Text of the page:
• “The moral component provides the will to fight. The moral component embodies those intangible individual and organisational characteristics that are fundamental to success—such as morale, integrity, values and legitimacy.” 

My core issue with the way it is framed in the current doctrine is that the links for further detail to assist application are focused solely on military ethics and Laws of Armed Conflict. My belief is that it needs to be more than that if we are to fight and win in the modern complex operational and information environments. Focusing the moral element/component/power towards generating the advantage needed by establishing, sustaining and enhancing legitimacy is core to that requirement – something that military operations in Gaza appear to be less successful in. The title ‘moral’, a clear playback the Clausewitz, is somewhat inconsequential if the meaning of the approach, the authorities to act on that approach and the systems required to achieve it are built into the way the ADF fights.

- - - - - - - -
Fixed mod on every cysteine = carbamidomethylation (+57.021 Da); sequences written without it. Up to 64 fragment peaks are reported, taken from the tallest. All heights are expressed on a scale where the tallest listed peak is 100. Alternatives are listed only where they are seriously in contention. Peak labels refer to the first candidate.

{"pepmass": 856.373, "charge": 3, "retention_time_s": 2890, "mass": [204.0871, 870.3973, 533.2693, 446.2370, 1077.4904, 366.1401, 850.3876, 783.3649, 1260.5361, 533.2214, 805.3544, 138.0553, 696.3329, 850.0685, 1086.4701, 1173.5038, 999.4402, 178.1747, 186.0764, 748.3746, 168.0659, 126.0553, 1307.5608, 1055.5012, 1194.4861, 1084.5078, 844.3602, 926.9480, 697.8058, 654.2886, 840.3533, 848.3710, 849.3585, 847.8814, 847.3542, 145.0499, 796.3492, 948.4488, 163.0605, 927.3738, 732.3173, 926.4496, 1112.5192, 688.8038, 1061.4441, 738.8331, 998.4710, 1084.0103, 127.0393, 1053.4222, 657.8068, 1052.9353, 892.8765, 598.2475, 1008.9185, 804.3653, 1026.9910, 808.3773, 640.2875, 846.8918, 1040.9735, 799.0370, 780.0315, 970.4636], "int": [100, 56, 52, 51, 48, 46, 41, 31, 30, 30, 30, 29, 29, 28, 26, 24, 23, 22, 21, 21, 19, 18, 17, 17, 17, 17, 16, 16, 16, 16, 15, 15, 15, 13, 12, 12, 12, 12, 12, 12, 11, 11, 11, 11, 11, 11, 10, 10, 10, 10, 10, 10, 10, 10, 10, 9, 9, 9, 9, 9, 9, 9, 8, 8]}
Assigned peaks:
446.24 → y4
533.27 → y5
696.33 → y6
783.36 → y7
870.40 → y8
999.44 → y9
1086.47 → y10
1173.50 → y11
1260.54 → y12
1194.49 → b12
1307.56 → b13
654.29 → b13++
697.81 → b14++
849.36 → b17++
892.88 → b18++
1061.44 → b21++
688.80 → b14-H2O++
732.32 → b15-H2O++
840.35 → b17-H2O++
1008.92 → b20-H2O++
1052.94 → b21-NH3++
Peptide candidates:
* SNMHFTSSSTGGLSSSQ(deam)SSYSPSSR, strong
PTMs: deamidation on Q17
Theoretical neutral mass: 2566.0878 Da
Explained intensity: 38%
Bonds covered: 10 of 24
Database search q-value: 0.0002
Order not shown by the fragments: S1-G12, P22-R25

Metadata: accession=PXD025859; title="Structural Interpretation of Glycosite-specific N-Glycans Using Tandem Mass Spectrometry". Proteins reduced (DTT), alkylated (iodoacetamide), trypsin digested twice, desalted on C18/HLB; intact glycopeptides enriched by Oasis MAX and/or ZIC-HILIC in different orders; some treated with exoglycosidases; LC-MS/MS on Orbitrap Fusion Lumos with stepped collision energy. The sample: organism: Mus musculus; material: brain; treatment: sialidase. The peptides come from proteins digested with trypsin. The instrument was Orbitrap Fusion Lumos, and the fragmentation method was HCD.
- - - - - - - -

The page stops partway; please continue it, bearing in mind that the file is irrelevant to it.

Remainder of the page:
Finally I note the current published doctrine approach does not diverge from where I headed in those articles. If anything I sought to apply more emphasis towards this area of communicating the truth and actively working to establish and sustain legitimacy as a core element of the ADF’s warfighting approach. 

Current conflicts are showing just how important it is.